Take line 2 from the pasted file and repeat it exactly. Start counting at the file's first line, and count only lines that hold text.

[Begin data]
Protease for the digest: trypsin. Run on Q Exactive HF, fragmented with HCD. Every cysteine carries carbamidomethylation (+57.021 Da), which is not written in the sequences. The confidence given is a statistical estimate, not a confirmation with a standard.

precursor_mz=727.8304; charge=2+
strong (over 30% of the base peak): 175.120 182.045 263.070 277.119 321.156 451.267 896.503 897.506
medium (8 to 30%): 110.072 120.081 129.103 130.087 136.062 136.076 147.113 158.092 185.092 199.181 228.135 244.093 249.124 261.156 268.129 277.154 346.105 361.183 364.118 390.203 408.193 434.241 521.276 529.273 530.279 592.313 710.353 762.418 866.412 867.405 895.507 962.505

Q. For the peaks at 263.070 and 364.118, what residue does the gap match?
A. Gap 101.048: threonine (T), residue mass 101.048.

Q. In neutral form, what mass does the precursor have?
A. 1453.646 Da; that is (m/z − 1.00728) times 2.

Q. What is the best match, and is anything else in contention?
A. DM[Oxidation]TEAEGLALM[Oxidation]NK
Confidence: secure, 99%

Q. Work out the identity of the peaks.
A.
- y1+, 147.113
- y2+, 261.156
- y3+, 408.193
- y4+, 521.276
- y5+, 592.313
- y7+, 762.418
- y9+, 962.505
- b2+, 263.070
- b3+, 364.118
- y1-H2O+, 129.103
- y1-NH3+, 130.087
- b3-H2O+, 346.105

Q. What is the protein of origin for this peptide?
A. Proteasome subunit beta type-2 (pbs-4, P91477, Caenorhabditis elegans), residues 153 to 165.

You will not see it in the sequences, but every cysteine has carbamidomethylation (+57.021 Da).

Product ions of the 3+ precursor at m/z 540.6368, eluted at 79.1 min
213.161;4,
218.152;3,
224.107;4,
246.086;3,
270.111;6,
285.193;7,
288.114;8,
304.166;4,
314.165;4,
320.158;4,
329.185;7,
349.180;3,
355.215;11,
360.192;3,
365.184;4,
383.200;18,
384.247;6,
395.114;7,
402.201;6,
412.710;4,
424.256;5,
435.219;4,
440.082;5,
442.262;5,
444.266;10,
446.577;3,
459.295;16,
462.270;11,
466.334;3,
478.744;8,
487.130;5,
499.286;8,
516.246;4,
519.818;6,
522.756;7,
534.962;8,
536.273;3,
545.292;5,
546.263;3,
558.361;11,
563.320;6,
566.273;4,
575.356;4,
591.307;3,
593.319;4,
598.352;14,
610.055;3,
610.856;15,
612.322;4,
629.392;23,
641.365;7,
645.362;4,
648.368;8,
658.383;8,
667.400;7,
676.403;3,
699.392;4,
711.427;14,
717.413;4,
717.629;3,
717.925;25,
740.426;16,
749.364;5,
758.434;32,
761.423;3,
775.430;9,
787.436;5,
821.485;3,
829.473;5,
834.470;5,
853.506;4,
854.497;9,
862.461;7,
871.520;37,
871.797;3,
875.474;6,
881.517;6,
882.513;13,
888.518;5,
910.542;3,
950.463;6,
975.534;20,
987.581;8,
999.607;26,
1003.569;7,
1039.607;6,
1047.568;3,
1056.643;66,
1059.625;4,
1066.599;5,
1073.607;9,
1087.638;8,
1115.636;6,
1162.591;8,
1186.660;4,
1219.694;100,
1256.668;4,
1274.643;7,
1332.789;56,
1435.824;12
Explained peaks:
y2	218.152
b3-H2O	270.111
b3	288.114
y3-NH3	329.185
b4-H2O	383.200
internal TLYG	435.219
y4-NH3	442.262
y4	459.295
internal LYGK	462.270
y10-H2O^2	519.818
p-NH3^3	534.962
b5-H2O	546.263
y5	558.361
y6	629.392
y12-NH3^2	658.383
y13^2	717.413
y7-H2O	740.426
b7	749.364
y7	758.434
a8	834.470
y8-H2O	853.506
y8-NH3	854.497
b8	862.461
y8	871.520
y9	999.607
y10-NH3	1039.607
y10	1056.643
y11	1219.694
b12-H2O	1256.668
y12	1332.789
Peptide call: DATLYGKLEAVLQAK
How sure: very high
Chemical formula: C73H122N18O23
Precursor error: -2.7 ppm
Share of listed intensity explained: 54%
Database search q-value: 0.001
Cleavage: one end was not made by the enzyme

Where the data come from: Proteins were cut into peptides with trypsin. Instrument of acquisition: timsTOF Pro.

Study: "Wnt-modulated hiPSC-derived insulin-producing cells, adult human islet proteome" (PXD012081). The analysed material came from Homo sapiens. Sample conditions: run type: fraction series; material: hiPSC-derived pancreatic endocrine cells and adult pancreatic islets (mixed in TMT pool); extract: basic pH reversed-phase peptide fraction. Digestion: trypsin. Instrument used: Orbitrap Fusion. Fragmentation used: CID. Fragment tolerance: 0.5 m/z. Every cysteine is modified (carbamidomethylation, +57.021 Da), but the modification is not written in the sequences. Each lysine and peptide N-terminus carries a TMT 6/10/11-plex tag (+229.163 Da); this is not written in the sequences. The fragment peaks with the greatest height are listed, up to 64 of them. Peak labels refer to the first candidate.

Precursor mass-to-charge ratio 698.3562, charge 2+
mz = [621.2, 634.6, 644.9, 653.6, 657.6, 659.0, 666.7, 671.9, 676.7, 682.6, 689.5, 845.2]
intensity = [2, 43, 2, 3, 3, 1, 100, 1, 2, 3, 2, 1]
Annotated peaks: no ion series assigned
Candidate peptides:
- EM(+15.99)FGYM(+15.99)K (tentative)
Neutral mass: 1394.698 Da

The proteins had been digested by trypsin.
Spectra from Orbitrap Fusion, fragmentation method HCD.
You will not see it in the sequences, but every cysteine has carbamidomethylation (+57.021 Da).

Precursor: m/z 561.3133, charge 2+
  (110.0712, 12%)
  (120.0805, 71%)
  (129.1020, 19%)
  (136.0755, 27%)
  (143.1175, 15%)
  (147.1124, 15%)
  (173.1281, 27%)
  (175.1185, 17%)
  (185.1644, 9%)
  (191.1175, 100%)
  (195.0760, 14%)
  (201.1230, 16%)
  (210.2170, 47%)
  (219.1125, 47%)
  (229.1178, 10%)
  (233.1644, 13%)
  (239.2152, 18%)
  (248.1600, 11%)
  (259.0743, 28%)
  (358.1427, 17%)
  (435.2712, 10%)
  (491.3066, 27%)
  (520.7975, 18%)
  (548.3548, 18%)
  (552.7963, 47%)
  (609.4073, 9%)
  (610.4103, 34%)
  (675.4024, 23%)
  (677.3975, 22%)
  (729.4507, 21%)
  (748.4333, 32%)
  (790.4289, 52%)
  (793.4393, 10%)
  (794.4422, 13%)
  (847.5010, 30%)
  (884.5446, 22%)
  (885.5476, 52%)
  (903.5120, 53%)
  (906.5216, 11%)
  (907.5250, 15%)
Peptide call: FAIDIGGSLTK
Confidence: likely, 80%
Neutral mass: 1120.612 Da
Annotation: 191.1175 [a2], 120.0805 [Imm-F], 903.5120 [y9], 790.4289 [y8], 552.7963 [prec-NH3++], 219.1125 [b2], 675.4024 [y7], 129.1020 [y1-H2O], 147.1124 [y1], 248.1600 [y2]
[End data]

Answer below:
precursor_mz=727.8304; charge=2+